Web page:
5.2    A land value survey was carried out on behalf of the Rating and Valuation Association in Whitstable, Kent in 1963 by valuers Hector Wilks and Company, with the aim of determining the practicability of assessment of land-value taxation or site-value rating. No particular difficulties were encountered. Using the 1963 data as a starting point, the Whitstable valuations were revised in 1973 in a follow-up study also conducted by Wilks, this time for the Land Institute; again, no particular difficulties arose, and the report commented on the relative ease of the task, as compared with the system of valuation then in use for rating purposes, which, as now, was on the composite value of land and buildings or other structures.9
5.3    The necessary valuation expertise is available within the surveying profession.
5.4    Land value taxation could be readily incorporated into the UK legislative and administrative framework by modification of the existing UBR/Council Tax.10
5.5    Property taxes are peculiarly suited to the use of information technology. Computer-aided valuation techniques such as the use of Geographical Information Systems make it possible to undertake valuations at much lower cost, whilst billing and payments are automated through the banking system.11

    9    At the time of writing, the Whitstable land value survey is being revised, and a land valuation exercise is being conducted in part of the area covered by the Vale of White Horse District Council (West Oxford)
    10    The London Rating (Site Values) Bill of 1938–1939 is a model. Copies are available on request and can be downloaded from the Campaign’s Internet site http://www.landvaluetax.org.uk.

    11    “We accept that with the greater use of computer-aided valuation techniques it may be possible to undertake valuations at a much lower cost.” Lord Bassam (Hansard 27 June 2003).

    

6    IMPLEMENTATION

6.1    Although the scheme proposed could be implemented at any time, if carried out as described below, it should be achievable at no additional cost or even with a small saving.
    

    1A   No Council Tax revaluation should take place. Instead, there should be a valuation of all residential land to be assessed on site values only, disregarding the value of all dwellings and other improvements.

    

    1B   The next scheduled UBR revaluation should be based on site values only, including vacant and agricultural land.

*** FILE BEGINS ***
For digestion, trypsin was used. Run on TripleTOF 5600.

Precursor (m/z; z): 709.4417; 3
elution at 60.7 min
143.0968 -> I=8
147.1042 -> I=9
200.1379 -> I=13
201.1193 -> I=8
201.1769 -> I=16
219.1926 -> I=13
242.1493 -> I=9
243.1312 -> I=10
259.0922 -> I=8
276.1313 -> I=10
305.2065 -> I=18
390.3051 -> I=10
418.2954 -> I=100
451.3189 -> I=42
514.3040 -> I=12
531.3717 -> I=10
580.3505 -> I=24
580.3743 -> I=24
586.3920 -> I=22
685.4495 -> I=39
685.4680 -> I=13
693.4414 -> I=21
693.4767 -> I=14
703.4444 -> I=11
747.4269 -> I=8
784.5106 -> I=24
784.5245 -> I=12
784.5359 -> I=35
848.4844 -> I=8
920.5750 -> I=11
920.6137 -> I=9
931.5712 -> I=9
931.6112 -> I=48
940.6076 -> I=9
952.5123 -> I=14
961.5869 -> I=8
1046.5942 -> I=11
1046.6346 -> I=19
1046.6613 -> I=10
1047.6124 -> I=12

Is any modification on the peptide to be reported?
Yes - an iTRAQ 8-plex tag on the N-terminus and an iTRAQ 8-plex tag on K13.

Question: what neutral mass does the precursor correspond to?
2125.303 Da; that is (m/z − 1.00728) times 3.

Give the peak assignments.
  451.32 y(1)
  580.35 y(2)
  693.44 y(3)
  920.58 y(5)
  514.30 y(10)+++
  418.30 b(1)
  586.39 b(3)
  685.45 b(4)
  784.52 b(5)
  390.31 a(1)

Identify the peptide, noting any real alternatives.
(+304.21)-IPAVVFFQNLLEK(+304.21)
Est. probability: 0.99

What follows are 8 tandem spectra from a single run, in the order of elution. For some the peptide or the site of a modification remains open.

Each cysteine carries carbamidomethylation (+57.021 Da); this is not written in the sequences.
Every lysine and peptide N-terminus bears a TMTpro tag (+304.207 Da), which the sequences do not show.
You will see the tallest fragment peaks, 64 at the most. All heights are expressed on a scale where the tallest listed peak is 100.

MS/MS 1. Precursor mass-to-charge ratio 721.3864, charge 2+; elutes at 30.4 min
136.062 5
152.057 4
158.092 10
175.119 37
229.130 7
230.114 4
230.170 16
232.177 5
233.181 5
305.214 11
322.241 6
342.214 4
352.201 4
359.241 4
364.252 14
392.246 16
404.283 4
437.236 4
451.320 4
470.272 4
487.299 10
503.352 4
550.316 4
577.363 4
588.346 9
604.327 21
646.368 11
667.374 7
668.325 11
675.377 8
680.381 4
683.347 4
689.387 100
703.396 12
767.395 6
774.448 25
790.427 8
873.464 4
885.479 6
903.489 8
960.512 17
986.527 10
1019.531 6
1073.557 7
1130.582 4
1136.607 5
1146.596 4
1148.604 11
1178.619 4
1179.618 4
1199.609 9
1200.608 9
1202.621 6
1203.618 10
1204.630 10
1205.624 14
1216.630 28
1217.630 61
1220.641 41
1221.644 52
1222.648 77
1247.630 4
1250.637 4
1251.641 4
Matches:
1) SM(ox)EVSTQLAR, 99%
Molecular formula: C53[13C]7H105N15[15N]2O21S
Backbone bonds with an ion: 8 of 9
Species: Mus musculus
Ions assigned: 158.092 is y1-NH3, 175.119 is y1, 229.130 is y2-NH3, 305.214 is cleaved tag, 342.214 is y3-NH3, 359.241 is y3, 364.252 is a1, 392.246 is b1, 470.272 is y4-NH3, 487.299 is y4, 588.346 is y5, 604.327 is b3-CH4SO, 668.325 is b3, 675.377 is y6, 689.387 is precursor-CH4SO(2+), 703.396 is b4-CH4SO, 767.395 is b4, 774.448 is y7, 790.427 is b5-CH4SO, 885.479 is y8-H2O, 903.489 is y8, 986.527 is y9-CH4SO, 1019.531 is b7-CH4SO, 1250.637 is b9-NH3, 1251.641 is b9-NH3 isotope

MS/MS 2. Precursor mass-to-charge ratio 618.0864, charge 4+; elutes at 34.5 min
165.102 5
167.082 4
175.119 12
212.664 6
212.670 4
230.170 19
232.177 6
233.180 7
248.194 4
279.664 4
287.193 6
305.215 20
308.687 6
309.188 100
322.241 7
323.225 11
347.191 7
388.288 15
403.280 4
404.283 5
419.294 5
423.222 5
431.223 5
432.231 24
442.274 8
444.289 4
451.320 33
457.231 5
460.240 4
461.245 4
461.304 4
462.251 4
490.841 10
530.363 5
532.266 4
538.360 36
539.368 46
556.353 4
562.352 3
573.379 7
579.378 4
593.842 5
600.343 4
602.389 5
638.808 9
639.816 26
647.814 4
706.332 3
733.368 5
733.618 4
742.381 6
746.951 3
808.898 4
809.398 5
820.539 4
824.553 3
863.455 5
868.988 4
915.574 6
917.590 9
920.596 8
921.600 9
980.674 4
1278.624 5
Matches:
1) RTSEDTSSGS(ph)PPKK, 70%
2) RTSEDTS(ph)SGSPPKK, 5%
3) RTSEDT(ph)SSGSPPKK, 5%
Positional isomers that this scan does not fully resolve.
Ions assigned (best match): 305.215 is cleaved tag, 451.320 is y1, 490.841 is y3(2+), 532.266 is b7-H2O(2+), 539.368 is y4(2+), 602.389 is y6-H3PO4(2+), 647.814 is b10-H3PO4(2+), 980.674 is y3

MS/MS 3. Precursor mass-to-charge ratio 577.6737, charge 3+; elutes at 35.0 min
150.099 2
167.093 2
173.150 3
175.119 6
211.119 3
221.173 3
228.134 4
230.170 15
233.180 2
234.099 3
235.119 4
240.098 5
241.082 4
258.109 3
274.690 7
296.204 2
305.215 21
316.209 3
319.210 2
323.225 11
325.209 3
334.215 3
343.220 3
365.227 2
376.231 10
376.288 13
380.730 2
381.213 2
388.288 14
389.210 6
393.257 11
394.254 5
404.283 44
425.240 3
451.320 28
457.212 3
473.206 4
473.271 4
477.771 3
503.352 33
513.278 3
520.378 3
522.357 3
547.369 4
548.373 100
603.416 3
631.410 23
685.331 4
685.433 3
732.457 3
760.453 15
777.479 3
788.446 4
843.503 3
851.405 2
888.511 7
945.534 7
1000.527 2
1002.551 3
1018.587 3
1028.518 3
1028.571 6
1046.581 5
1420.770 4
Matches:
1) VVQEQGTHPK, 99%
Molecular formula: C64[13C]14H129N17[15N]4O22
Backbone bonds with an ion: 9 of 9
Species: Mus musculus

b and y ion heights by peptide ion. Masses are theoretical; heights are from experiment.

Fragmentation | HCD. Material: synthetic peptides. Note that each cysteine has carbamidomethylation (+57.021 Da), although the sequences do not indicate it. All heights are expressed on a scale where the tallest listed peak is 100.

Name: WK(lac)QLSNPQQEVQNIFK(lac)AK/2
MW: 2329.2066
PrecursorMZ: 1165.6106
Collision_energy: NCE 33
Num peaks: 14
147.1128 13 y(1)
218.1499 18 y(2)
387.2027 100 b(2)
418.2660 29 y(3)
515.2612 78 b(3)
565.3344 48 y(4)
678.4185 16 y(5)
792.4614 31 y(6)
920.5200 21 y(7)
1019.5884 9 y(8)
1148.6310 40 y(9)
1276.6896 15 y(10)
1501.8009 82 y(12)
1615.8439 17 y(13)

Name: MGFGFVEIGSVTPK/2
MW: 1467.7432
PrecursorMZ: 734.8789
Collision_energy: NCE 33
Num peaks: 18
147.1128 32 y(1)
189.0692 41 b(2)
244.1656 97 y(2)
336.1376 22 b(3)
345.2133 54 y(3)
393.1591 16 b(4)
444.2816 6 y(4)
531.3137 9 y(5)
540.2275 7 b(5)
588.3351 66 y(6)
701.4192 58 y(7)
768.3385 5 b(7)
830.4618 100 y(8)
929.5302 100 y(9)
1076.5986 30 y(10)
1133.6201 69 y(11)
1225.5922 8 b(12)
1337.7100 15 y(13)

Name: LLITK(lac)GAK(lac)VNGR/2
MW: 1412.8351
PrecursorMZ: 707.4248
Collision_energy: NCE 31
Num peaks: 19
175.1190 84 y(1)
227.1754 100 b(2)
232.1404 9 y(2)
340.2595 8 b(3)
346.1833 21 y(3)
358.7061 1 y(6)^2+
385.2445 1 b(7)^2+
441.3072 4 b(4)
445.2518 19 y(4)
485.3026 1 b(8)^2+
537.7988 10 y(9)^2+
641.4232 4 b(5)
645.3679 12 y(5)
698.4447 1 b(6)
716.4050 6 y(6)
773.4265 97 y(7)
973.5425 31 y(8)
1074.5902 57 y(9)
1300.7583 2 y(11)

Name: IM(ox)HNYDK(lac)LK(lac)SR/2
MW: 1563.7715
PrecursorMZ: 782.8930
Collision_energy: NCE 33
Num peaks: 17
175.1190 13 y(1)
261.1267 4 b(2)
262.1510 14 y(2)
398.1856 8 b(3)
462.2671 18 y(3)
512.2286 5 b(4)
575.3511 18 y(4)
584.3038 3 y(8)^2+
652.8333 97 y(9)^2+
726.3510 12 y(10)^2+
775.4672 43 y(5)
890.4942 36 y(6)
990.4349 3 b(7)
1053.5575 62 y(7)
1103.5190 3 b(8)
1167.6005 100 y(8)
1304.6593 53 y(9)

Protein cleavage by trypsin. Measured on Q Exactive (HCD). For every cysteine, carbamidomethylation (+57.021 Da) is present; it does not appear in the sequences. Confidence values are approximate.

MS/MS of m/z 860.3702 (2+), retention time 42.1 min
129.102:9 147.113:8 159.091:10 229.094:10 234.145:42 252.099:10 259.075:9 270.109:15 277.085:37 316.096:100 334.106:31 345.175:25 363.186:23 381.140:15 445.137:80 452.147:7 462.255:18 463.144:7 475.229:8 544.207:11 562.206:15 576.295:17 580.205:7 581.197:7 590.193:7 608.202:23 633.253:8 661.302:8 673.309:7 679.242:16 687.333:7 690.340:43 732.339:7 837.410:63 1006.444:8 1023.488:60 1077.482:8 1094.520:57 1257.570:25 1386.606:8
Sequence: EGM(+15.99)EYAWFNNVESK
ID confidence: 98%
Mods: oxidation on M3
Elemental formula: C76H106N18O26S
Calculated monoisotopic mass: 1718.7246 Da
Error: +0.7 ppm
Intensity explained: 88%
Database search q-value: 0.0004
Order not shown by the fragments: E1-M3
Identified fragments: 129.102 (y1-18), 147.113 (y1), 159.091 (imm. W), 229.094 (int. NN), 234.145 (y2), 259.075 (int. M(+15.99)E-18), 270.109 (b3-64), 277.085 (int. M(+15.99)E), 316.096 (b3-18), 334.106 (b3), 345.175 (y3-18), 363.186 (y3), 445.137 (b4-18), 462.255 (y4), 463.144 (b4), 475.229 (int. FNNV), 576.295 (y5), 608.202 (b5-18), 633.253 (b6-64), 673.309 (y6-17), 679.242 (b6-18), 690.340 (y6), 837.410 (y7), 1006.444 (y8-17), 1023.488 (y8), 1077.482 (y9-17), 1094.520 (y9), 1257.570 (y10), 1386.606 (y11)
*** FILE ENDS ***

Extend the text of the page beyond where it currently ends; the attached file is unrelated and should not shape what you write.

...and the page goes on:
6.2    Multi-part site-value tax to be introduced with all land in the same taxation area to be subject to the same rate of tax regardless of permitted use since the differences in use would be already reflected in the valuations. There is no necessity for different rates of tax, with the distortions in the property market to which this would give rise.
6.3    The tax would be made up as follows:

        COMPONENT     SET BY
        NATIONAL     CENTRAL GOVERNMENT
        REGIONAL
        (where applicable)    THE DEVOLVED BODIES CONCERNED
        LOCAL     LOCAL AUTHORITY

    
     Billing and collection of the tax would be by the lowest tier authority (unless this was a parish council) and regional and national components remitted by precept.
6.4    Many services are provided by local authorities to national standards, with councils acting as agencies of central government, and it is suggested that these should be fully funded from the nationally determined element of the site value rate; examples include police and fire services, education and social services.
6.5    Transitional arrangements. There are powerful vested interests who will oppose the introduction of LVT. Though few in number, they will misrepresent the proposal as a widespread threat, especially to domestic owner-occupiers, the vast majority of whom will benefit from the reform.# One way to ease the transition would be to set the initial rate of LVT so that the median taxpayer is paying much the same as at present. Because vacant and agricultural land would be included in the assessments, the extended tax base means that the total yield would be more than under the present system, permitting substantial cuts in other taxes such as a raising of income tax thresholds. It should be remembered that for the most part, the ‘losers’ will be those who have held land out of use or who have poorly developed properties that have not been using the advantages of the site to full effect.
6.6    Single occupancy relief would go: this encourages under-occupation and is vulnerable to avoidance and evasion. To the extent that pensions and benefits are index-linked and tied to housing costs, this ought to largely compensate for any possible increase in the property tax burden on the retired12.